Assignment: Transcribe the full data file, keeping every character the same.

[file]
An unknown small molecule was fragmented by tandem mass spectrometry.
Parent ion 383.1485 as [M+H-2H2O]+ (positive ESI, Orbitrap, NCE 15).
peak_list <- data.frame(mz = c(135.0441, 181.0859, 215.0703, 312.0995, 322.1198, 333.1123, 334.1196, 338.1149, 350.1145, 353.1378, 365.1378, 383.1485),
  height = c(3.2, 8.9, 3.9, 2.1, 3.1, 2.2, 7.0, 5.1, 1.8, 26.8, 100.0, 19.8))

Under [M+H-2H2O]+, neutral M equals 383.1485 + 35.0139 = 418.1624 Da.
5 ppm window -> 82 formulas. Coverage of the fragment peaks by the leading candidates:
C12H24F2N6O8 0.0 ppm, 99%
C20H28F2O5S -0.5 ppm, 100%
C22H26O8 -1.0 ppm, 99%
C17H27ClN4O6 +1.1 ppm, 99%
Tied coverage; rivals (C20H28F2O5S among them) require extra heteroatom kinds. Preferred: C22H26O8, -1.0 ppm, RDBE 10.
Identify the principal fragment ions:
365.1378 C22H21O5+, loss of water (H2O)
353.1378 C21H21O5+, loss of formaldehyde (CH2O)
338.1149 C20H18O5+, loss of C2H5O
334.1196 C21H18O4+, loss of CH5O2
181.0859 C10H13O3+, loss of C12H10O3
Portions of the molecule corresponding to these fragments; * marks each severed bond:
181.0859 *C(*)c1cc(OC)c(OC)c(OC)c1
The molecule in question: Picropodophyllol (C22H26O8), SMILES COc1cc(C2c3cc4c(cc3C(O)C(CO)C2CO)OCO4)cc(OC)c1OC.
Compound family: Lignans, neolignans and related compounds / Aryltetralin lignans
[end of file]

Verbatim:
An unknown small molecule was fragmented by tandem mass spectrometry.
Parent ion 383.1485 as [M+H-2H2O]+ (positive ESI, Orbitrap, NCE 15).
peak_list <- data.frame(mz = c(135.0441, 181.0859, 215.0703, 312.0995, 322.1198, 333.1123, 334.1196, 338.1149, 350.1145, 353.1378, 365.1378, 383.1485),
  height = c(3.2, 8.9, 3.9, 2.1, 3.1, 2.2, 7.0, 5.1, 1.8, 26.8, 100.0, 19.8))

Under [M+H-2H2O]+, neutral M equals 383.1485 + 35.0139 = 418.1624 Da.
5 ppm window -> 82 formulas. Coverage of the fragment peaks by the leading candidates:
C12H24F2N6O8 0.0 ppm, 99%
C20H28F2O5S -0.5 ppm, 100%
C22H26O8 -1.0 ppm, 99%
C17H27ClN4O6 +1.1 ppm, 99%
Tied coverage; rivals (C20H28F2O5S among them) require extra heteroatom kinds. Preferred: C22H26O8, -1.0 ppm, RDBE 10.
Identify the principal fragment ions:
365.1378 C22H21O5+, loss of water (H2O)
353.1378 C21H21O5+, loss of formaldehyde (CH2O)
338.1149 C20H18O5+, loss of C2H5O
334.1196 C21H18O4+, loss of CH5O2
181.0859 C10H13O3+, loss of C12H10O3
Portions of the molecule corresponding to these fragments; * marks each severed bond:
181.0859 *C(*)c1cc(OC)c(OC)c(OC)c1
The molecule in question: Picropodophyllol (C22H26O8), SMILES COc1cc(C2c3cc4c(cc3C(O)C(CO)C2CO)OCO4)cc(OC)c1OC.
Compound family: Lignans, neolignans and related compounds / Aryltetralin lignans